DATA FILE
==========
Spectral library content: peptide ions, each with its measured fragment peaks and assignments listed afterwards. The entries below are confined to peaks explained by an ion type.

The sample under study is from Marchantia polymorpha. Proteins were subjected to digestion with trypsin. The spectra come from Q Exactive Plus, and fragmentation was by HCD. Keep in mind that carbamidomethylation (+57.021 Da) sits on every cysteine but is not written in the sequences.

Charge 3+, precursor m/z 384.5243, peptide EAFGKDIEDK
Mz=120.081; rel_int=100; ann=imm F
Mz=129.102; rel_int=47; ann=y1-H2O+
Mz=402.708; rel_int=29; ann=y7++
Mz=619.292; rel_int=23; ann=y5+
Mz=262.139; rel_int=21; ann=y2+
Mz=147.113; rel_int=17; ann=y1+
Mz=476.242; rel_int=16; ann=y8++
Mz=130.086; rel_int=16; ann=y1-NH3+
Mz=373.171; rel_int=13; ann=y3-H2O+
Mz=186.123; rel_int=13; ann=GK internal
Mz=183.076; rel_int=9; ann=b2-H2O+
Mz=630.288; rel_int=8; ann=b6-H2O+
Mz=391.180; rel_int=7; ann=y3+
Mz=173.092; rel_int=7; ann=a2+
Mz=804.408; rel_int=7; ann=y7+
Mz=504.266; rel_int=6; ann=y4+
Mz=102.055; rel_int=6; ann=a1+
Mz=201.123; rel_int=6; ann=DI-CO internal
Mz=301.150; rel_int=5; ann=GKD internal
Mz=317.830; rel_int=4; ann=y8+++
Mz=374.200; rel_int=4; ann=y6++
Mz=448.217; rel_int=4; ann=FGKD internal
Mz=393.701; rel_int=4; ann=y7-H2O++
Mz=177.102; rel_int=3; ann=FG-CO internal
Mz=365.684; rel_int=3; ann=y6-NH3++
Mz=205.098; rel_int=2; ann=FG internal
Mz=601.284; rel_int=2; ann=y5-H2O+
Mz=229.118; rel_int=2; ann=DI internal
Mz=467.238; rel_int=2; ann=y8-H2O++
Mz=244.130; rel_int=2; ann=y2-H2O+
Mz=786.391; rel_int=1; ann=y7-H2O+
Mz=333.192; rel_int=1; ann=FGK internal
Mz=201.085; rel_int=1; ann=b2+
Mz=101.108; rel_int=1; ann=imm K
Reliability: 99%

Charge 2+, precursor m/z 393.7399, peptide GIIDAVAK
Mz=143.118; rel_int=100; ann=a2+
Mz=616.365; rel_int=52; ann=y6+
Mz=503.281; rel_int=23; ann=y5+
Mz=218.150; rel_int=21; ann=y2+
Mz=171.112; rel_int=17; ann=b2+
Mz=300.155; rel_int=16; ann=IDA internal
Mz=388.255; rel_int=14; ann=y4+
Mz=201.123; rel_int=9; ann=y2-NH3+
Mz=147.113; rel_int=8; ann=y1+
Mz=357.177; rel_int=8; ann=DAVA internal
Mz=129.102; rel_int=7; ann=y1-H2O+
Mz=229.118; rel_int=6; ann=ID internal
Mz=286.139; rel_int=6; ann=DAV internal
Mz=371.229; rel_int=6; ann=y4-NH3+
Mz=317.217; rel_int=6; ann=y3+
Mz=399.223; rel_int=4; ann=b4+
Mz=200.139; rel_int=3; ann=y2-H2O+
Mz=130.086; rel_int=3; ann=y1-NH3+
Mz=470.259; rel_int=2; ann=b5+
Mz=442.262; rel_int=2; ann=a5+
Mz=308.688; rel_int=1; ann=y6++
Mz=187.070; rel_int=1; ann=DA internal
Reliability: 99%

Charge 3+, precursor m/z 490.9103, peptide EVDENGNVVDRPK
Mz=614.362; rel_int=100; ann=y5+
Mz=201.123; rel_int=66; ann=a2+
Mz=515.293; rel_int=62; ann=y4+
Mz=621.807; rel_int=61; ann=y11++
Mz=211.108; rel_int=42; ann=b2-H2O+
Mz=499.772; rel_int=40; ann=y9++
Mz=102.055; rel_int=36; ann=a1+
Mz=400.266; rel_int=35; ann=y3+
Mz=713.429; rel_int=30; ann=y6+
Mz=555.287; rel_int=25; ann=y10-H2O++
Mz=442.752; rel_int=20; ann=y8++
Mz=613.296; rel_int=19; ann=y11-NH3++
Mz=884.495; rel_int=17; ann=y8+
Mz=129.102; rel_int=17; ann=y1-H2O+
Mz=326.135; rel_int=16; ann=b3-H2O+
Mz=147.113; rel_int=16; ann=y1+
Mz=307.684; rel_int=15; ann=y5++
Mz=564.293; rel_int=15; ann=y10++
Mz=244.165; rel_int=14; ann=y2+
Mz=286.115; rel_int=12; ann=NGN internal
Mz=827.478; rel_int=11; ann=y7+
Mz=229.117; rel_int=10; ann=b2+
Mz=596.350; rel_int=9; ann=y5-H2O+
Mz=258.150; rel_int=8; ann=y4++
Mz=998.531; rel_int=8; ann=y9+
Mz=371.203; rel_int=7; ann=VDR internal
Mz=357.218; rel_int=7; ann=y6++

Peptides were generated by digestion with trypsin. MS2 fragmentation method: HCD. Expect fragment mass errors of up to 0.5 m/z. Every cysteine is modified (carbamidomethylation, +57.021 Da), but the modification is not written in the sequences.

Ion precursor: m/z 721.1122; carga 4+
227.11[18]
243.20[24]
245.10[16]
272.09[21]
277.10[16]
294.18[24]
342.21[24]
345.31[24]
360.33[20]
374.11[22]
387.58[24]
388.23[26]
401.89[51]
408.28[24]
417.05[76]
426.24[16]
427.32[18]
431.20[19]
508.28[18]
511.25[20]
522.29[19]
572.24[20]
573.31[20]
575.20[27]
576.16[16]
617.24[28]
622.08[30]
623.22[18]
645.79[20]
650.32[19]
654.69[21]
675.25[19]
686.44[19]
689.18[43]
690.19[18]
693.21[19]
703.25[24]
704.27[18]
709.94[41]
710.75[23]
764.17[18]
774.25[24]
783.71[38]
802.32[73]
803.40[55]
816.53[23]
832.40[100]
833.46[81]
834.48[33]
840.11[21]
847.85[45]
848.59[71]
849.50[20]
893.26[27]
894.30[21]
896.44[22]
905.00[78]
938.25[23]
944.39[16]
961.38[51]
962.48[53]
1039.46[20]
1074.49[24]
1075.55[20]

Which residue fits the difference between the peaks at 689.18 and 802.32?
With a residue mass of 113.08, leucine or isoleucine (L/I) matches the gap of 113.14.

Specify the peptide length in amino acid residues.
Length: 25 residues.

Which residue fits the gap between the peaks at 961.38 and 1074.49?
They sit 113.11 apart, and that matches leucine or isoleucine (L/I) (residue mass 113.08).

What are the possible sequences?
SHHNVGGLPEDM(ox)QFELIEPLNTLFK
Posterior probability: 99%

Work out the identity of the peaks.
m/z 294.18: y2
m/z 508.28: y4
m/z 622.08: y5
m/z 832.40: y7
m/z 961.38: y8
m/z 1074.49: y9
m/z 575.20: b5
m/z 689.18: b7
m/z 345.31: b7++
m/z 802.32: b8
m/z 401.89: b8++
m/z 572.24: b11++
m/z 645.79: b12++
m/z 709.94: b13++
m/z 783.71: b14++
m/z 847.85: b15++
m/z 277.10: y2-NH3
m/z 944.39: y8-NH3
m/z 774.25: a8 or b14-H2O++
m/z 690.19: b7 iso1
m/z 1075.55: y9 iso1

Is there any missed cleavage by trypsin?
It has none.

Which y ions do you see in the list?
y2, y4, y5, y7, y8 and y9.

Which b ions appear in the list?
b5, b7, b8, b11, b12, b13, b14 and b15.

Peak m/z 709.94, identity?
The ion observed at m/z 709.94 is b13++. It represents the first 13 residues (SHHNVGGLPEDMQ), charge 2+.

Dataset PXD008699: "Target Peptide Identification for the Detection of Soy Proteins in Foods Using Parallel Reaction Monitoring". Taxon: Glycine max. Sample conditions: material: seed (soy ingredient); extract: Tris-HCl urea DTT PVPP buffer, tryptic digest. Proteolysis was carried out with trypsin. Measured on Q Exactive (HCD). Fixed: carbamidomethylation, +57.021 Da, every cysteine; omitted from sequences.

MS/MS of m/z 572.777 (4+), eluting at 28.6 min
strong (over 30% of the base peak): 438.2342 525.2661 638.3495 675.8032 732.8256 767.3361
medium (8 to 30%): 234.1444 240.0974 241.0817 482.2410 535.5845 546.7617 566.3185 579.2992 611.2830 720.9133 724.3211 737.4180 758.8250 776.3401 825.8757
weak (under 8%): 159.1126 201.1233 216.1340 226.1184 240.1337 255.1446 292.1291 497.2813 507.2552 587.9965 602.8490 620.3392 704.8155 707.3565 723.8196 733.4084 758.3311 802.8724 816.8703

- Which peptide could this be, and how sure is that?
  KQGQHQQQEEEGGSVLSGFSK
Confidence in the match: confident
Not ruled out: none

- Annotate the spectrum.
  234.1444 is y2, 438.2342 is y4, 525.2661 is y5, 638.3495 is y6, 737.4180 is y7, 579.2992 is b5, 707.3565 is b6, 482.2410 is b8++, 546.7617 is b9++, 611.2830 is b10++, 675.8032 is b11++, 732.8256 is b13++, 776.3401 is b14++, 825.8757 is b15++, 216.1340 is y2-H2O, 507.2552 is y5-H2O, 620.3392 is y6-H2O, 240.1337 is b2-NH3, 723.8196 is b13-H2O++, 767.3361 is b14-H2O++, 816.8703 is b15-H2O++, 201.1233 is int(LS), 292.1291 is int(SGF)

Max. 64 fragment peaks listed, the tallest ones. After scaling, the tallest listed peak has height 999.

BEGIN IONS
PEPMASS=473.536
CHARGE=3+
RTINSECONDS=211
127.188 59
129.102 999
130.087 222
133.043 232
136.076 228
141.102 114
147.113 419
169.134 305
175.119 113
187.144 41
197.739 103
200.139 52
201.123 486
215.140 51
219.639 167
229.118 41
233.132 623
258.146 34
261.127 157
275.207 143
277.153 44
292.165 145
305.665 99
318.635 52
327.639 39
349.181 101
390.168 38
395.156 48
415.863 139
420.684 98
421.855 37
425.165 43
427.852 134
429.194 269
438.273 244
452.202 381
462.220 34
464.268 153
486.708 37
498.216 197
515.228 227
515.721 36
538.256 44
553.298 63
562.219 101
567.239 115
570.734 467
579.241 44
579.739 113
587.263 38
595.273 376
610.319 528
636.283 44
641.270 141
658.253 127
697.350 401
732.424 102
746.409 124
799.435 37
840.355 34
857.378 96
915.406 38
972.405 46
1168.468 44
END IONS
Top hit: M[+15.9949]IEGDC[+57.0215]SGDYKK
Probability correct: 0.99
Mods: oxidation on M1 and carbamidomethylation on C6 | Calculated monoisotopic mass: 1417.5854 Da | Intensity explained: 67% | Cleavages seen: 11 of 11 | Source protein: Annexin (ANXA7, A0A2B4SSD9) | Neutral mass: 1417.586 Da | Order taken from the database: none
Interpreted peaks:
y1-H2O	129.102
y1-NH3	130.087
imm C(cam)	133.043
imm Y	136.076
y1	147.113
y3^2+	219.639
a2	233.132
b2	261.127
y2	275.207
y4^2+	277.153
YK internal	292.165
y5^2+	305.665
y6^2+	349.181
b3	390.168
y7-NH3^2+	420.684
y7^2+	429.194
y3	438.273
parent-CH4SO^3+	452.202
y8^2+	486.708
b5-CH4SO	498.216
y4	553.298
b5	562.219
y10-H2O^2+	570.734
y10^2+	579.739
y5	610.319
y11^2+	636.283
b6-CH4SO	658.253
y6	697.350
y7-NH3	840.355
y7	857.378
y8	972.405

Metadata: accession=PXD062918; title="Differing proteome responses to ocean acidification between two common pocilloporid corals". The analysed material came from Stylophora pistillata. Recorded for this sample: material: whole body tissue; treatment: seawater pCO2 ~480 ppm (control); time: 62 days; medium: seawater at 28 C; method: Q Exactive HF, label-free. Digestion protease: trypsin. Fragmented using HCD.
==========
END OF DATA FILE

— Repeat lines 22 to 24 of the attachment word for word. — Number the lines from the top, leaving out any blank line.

Mz=301.150; rel_int=5; ann=GKD internal
Mz=317.830; rel_int=4; ann=y8+++
Mz=374.200; rel_int=4; ann=y6++